Hurricane-Joaquin

In today’s America, conservatives often fall short of being politically correct. Same with Catholics, farmers and Christians.

And the weather.

It’s true. Hurricanes with female names are being blamed for more deaths than hurricanes with male names.

A study by the Proceedings of the National Academy of Sciences found meteorologists and geoscientists “have called for greater consideration of social science factors that predict responses to natural hazards.”

“We answer this call by highlighting the influence of an unexplored social factor, gender-based expectations, on the human toll of hurricanes that are assigned gendered names.”

The study found feminine-named hurricanes “cause significantly more deaths, apparently because they lead to lower perceived risk and consequently less preparedness.”

“Using names such as Eloise or Charlie for referencing hurricanes has been thought by meteorologists to enhance the clarity and recall of storm information. We show that this practice also taps into well-developed and widely held gender stereotypes, with potentially deadly consequences. Implications are discussed for understanding and shaping human responses to natural hazard warnings.”

“The Death of Free Speech: How Our Broken National Dialogue Has Killed the Truth and Divided America” examines how the news media has created arbitrary, biased and illogical rules for determining what can and cannot be said in the public arena.

Steven Hayward at Powerline Blog called it the “PC Scourge of the Week: Sexist Weather!”

“The obvious public health move will be to name all future hurricanes after men. Long live the Patriarchal Low-Pressure Weather System!” he wrote.

“Surely someone will find a way to blame this on cl—– ch—-.”

The PNAS headline was “Female hurricanes are deadlier than male hurricanes.”

“Our model suggests that changing a severe hurricane’s name from Charley (MFI = 2.889, 14.87 deaths) to Eloise (MFI = 8.944, 41.45 deaths) could nearly triple its death toll. The substantial change in predicted counts of deaths for hurricanes high in normalized damage, coupled with the marginal change for less damaging hurricanes, supports our line of reasoning about the effect of gendered names on protective action.

“For storms that are less damaging, death rates are relatively low, and decisions to take protective measures are less predictive of survival. However, for severe storms, where taking protective action would have the greatest potential to save lives, the masculinity-feminity of a hurricane’s name predicted its death toll.”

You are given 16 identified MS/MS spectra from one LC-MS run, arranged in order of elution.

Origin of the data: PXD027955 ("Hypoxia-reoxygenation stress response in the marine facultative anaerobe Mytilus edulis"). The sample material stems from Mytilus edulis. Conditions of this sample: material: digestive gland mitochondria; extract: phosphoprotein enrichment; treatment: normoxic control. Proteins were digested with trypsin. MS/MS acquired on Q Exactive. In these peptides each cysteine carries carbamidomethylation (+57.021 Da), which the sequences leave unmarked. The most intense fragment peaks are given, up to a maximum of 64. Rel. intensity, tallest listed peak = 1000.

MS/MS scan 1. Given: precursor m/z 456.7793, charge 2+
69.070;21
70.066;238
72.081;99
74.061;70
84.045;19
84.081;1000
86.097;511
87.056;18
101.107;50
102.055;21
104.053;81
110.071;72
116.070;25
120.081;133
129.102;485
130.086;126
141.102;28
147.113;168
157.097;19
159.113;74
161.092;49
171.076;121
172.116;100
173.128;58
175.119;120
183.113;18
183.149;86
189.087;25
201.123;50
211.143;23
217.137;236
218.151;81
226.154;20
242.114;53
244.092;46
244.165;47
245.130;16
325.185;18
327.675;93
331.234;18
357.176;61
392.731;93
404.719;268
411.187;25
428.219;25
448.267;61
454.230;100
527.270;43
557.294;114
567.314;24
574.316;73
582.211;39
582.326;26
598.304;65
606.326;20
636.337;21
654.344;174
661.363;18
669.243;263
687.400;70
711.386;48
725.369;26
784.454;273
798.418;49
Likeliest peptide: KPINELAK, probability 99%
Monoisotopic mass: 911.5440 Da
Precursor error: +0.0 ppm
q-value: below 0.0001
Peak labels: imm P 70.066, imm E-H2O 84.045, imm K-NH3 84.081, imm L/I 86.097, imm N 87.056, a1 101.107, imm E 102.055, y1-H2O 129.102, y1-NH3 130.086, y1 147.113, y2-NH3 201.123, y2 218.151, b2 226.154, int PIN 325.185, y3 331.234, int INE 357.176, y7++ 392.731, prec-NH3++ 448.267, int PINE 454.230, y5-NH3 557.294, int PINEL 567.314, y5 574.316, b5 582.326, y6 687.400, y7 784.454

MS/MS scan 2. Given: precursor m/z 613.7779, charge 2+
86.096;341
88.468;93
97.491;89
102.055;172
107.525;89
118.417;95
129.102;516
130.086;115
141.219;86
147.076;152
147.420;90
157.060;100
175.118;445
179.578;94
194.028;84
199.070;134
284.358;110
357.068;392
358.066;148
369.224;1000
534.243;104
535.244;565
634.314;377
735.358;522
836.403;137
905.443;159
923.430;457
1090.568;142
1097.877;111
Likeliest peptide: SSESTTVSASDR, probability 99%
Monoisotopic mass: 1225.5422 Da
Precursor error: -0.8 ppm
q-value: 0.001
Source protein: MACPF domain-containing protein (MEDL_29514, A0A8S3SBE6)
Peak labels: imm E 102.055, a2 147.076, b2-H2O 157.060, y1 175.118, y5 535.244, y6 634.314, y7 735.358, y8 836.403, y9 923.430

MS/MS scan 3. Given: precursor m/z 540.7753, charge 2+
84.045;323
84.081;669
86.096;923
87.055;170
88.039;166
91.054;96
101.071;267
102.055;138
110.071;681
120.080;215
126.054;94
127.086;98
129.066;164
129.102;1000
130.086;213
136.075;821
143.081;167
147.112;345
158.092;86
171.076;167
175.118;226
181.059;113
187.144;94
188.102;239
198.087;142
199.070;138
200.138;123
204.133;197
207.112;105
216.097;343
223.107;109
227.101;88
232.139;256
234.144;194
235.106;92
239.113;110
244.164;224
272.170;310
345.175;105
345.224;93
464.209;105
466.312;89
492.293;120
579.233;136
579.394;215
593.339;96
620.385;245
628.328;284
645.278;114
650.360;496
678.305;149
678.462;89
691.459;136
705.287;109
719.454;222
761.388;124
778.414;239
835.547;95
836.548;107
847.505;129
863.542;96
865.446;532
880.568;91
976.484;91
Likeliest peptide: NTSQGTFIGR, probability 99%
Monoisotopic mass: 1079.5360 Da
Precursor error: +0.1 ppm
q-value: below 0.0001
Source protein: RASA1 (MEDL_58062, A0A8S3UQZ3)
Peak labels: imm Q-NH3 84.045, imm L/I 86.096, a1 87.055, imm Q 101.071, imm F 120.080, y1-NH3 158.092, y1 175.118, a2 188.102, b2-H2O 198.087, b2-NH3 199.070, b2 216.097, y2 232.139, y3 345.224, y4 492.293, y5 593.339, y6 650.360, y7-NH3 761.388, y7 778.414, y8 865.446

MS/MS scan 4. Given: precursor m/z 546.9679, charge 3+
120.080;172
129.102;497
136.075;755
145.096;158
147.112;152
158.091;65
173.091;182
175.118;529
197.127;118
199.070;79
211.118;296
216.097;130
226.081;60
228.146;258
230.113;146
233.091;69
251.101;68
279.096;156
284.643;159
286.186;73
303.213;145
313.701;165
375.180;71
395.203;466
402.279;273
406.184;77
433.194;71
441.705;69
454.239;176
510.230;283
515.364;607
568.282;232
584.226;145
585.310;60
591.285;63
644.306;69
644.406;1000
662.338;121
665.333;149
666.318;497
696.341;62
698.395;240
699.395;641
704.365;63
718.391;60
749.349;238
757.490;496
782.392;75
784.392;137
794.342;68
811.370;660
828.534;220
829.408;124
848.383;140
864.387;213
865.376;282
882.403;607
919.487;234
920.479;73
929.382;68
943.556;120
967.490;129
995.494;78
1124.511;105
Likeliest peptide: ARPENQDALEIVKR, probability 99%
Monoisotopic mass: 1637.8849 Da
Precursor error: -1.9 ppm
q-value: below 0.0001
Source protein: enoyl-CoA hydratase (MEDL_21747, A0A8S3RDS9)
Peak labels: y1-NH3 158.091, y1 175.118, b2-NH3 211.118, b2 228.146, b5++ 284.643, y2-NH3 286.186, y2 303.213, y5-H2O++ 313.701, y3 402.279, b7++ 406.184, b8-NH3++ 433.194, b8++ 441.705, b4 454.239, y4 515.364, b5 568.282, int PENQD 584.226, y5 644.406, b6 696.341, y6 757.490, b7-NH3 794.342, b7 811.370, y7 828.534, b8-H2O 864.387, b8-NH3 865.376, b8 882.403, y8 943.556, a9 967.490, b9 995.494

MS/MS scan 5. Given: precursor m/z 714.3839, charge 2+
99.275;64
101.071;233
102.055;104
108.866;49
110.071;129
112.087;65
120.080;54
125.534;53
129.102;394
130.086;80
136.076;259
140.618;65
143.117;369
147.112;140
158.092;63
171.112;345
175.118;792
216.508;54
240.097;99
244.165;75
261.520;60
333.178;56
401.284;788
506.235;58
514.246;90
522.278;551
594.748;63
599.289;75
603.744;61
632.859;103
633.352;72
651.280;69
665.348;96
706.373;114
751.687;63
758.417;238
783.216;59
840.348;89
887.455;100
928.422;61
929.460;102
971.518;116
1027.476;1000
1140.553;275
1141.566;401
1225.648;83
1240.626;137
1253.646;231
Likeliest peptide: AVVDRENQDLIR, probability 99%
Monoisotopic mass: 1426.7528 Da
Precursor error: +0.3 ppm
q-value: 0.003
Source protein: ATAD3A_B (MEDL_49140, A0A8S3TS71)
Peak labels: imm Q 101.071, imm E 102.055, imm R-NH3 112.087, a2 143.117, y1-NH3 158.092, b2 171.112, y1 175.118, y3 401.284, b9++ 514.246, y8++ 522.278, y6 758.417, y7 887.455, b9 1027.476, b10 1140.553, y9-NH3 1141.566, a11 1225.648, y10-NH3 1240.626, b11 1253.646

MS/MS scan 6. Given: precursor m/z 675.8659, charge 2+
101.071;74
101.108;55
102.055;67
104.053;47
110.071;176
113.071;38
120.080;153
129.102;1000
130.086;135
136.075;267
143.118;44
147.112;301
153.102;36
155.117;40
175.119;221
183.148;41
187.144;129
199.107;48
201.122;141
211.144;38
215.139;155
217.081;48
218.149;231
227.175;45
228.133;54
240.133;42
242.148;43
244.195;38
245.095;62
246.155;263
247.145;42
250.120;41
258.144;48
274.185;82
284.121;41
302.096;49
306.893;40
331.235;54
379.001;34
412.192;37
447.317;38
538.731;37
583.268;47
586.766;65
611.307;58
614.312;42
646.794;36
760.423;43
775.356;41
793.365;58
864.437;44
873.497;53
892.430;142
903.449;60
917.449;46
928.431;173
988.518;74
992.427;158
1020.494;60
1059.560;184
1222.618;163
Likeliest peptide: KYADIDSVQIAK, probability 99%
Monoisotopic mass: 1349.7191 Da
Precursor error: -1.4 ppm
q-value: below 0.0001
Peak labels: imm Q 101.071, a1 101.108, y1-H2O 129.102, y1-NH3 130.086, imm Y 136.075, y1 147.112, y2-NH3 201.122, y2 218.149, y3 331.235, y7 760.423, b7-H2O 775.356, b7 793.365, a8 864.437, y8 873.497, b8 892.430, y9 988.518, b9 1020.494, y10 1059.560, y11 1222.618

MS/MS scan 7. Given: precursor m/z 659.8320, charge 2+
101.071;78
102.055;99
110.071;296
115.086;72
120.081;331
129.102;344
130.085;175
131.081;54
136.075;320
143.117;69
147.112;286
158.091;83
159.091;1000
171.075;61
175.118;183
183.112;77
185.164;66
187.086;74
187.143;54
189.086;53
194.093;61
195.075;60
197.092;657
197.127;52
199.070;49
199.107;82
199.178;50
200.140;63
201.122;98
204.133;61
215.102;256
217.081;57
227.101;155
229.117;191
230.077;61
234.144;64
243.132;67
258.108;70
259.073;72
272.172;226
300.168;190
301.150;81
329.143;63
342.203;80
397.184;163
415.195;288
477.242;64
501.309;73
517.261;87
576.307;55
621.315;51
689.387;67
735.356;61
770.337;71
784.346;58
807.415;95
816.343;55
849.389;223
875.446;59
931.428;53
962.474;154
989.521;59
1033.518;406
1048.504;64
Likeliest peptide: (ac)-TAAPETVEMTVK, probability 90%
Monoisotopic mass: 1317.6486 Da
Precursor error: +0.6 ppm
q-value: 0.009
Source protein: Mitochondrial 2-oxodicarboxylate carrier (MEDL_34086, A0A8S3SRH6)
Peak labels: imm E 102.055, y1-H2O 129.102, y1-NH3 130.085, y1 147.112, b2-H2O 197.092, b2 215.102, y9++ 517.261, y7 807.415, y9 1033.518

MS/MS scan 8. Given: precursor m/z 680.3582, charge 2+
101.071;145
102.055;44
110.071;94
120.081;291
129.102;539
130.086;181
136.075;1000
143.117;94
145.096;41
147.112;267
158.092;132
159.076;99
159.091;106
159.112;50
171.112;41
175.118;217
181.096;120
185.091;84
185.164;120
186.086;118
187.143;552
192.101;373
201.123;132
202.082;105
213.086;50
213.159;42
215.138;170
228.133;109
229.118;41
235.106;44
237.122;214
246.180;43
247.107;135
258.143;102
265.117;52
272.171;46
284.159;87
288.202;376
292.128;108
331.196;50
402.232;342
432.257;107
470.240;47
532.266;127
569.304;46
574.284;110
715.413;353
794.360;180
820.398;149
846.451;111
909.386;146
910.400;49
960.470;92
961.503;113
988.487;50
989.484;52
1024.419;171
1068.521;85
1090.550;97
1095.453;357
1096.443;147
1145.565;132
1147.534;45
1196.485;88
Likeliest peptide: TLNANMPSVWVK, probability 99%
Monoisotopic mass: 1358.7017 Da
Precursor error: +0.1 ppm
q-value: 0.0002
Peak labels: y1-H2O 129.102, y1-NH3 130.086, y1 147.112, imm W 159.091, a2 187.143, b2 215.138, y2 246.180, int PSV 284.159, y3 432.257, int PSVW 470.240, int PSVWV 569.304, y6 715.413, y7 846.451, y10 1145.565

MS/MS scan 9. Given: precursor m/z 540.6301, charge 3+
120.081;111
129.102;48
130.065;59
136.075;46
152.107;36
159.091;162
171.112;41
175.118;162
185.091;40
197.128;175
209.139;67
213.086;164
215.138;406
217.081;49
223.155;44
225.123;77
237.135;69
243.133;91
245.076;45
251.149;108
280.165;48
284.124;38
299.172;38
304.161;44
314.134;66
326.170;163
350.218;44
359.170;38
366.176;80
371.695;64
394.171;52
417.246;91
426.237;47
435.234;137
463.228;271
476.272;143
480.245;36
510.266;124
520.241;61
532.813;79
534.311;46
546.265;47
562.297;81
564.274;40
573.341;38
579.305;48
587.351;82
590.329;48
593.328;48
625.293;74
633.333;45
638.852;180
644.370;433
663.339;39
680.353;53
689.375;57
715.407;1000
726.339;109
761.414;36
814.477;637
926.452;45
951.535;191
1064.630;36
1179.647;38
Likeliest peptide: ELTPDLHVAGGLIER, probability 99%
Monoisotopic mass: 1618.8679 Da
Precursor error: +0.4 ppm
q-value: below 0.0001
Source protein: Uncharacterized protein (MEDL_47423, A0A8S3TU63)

The report said these results “suggest that individuals assess their vulnerability to hurricanes and take actions based not only on objective indicators of hurricane severity but also on the gender of hurricanes.”

“This pattern may emerge because individuals systematically underestimate their vulnerability to hurricanes with more feminine names, avoiding or delaying protective measures.”

The report said an archival study of hurricane fatalities “established that severe storms with more feminine names are deadlier.”

“Multiple experiments suggested that this is because feminine- vs. masculine-named hurricanes are perceived as less risky and thus motivate less preparedness. Although our findings do not definitively establish the processes involved, the phenomenon we identified could be viewed as a hazardous form of implicit sexism.”

The Washington Post called it a “groundbreaking study.”

“Researchers at the University of Illinois and Arizona State University examined six decades of hurricane death rates according to gender, spanning 1950 and 2012. Of the 47 most damaging hurricanes, the female-named hurricanes produced an average of 45 deaths compared to 23 deaths in male-named storms, or almost double the number of fatalities. (The study excluded Katrina and Audrey, outlier storms that would skew the model),” the report said.

The Post said Sharon Shavitt, co-author of the study, suggested the results imply an “implicit sexism” that influences judgment.

The National Hurricane Center told the Post people should focus on the danger storms pose rather than their names.

“Whether the name is Sam or Samantha, the deadly impacts of the hurricane – wind, storm surge and inland flooding – must be taken seriously by everyone in the path of the storm in order to protect lives,” spokesman Dennis Feltgen said.

A forum commenter on the Post site wasn’t impressed with the study, writing, “That’s the most moronic explanation attributed to hurricane deaths that I’ve ever heard. Who stays up at night thinking of ways to boggle our minds with this garbage, and how much did this non-essential, totally brainless study cost, and who paid the bill?”

“The Death of Free Speech: How Our Broken National Dialogue Has Killed the Truth and Divided America” examines how the news media has created arbitrary, biased and illogical rules for determining what can and cannot be said in the public arena.

 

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